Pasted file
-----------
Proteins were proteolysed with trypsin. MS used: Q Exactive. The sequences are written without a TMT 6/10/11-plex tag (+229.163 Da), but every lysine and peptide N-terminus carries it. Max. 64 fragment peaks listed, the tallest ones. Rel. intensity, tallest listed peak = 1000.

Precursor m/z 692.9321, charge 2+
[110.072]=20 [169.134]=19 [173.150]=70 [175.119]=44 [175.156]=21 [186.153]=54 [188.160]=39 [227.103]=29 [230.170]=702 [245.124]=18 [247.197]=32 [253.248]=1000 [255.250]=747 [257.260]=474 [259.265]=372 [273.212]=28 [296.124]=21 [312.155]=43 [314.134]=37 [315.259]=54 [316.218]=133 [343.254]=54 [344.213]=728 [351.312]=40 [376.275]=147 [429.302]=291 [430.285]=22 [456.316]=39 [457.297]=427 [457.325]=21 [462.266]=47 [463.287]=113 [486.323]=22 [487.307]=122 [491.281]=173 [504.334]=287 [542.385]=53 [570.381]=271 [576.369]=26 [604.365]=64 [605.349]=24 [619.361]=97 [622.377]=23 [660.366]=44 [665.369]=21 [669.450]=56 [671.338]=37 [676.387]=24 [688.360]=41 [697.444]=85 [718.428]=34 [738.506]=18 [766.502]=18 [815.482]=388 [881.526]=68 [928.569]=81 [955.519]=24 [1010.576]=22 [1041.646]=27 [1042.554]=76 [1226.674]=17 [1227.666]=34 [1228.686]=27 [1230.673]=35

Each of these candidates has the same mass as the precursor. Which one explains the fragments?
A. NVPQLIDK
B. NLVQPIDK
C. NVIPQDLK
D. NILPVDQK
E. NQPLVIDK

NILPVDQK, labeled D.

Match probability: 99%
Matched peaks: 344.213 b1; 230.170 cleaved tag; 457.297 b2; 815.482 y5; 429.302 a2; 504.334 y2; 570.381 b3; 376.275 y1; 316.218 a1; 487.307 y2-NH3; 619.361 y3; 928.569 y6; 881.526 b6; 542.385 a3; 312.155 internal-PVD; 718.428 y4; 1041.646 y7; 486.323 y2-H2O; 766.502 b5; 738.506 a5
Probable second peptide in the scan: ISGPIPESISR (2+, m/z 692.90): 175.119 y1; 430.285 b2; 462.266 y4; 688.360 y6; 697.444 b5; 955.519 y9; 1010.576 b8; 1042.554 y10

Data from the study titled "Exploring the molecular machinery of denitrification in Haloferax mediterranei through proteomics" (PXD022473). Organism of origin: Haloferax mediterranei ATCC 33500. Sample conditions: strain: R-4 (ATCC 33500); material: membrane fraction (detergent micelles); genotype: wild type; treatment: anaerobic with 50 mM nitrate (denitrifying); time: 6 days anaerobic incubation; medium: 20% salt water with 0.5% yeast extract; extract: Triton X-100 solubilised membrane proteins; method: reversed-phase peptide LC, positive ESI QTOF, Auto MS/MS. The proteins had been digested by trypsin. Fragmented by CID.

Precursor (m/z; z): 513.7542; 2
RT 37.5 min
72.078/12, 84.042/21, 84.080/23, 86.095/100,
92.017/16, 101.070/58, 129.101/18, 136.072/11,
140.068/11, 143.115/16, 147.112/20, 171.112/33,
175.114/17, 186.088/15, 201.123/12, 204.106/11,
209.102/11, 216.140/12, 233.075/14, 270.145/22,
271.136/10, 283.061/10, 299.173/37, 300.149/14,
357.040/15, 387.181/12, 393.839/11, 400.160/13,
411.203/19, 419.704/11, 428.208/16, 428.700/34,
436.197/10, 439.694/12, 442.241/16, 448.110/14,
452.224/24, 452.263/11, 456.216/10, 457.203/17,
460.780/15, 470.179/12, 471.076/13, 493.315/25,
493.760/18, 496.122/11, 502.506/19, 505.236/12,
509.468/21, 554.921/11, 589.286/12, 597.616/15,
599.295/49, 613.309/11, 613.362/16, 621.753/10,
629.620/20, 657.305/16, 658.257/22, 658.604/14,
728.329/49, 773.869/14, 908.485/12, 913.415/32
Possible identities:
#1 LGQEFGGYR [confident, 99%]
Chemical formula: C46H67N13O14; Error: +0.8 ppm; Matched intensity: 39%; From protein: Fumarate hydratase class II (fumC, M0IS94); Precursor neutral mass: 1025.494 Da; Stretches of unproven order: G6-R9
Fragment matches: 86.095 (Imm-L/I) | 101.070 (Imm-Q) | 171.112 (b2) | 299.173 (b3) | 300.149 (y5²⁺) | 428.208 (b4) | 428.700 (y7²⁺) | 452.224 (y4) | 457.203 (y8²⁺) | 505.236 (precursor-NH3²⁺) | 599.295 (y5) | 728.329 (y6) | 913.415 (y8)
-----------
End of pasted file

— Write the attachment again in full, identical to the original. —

Proteins were proteolysed with trypsin. MS used: Q Exactive. The sequences are written without a TMT 6/10/11-plex tag (+229.163 Da), but every lysine and peptide N-terminus carries it. Max. 64 fragment peaks listed, the tallest ones. Rel. intensity, tallest listed peak = 1000.

Precursor m/z 692.9321, charge 2+
[110.072]=20 [169.134]=19 [173.150]=70 [175.119]=44 [175.156]=21 [186.153]=54 [188.160]=39 [227.103]=29 [230.170]=702 [245.124]=18 [247.197]=32 [253.248]=1000 [255.250]=747 [257.260]=474 [259.265]=372 [273.212]=28 [296.124]=21 [312.155]=43 [314.134]=37 [315.259]=54 [316.218]=133 [343.254]=54 [344.213]=728 [351.312]=40 [376.275]=147 [429.302]=291 [430.285]=22 [456.316]=39 [457.297]=427 [457.325]=21 [462.266]=47 [463.287]=113 [486.323]=22 [487.307]=122 [491.281]=173 [504.334]=287 [542.385]=53 [570.381]=271 [576.369]=26 [604.365]=64 [605.349]=24 [619.361]=97 [622.377]=23 [660.366]=44 [665.369]=21 [669.450]=56 [671.338]=37 [676.387]=24 [688.360]=41 [697.444]=85 [718.428]=34 [738.506]=18 [766.502]=18 [815.482]=388 [881.526]=68 [928.569]=81 [955.519]=24 [1010.576]=22 [1041.646]=27 [1042.554]=76 [1226.674]=17 [1227.666]=34 [1228.686]=27 [1230.673]=35

Each of these candidates has the same mass as the precursor. Which one explains the fragments?
A. NVPQLIDK
B. NLVQPIDK
C. NVIPQDLK
D. NILPVDQK
E. NQPLVIDK

NILPVDQK, labeled D.

Match probability: 99%
Matched peaks: 344.213 b1; 230.170 cleaved tag; 457.297 b2; 815.482 y5; 429.302 a2; 504.334 y2; 570.381 b3; 376.275 y1; 316.218 a1; 487.307 y2-NH3; 619.361 y3; 928.569 y6; 881.526 b6; 542.385 a3; 312.155 internal-PVD; 718.428 y4; 1041.646 y7; 486.323 y2-H2O; 766.502 b5; 738.506 a5
Probable second peptide in the scan: ISGPIPESISR (2+, m/z 692.90): 175.119 y1; 430.285 b2; 462.266 y4; 688.360 y6; 697.444 b5; 955.519 y9; 1010.576 b8; 1042.554 y10

Data from the study titled "Exploring the molecular machinery of denitrification in Haloferax mediterranei through proteomics" (PXD022473). Organism of origin: Haloferax mediterranei ATCC 33500. Sample conditions: strain: R-4 (ATCC 33500); material: membrane fraction (detergent micelles); genotype: wild type; treatment: anaerobic with 50 mM nitrate (denitrifying); time: 6 days anaerobic incubation; medium: 20% salt water with 0.5% yeast extract; extract: Triton X-100 solubilised membrane proteins; method: reversed-phase peptide LC, positive ESI QTOF, Auto MS/MS. The proteins had been digested by trypsin. Fragmented by CID.

Precursor (m/z; z): 513.7542; 2
RT 37.5 min
72.078/12, 84.042/21, 84.080/23, 86.095/100,
92.017/16, 101.070/58, 129.101/18, 136.072/11,
140.068/11, 143.115/16, 147.112/20, 171.112/33,
175.114/17, 186.088/15, 201.123/12, 204.106/11,
209.102/11, 216.140/12, 233.075/14, 270.145/22,
271.136/10, 283.061/10, 299.173/37, 300.149/14,
357.040/15, 387.181/12, 393.839/11, 400.160/13,
411.203/19, 419.704/11, 428.208/16, 428.700/34,
436.197/10, 439.694/12, 442.241/16, 448.110/14,
452.224/24, 452.263/11, 456.216/10, 457.203/17,
460.780/15, 470.179/12, 471.076/13, 493.315/25,
493.760/18, 496.122/11, 502.506/19, 505.236/12,
509.468/21, 554.921/11, 589.286/12, 597.616/15,
599.295/49, 613.309/11, 613.362/16, 621.753/10,
629.620/20, 657.305/16, 658.257/22, 658.604/14,
728.329/49, 773.869/14, 908.485/12, 913.415/32
Possible identities:
#1 LGQEFGGYR [confident, 99%]
Chemical formula: C46H67N13O14; Error: +0.8 ppm; Matched intensity: 39%; From protein: Fumarate hydratase class II (fumC, M0IS94); Precursor neutral mass: 1025.494 Da; Stretches of unproven order: G6-R9
Fragment matches: 86.095 (Imm-L/I) | 101.070 (Imm-Q) | 171.112 (b2) | 299.173 (b3) | 300.149 (y5²⁺) | 428.208 (b4) | 428.700 (y7²⁺) | 452.224 (y4) | 457.203 (y8²⁺) | 505.236 (precursor-NH3²⁺) | 599.295 (y5) | 728.329 (y6) | 913.415 (y8)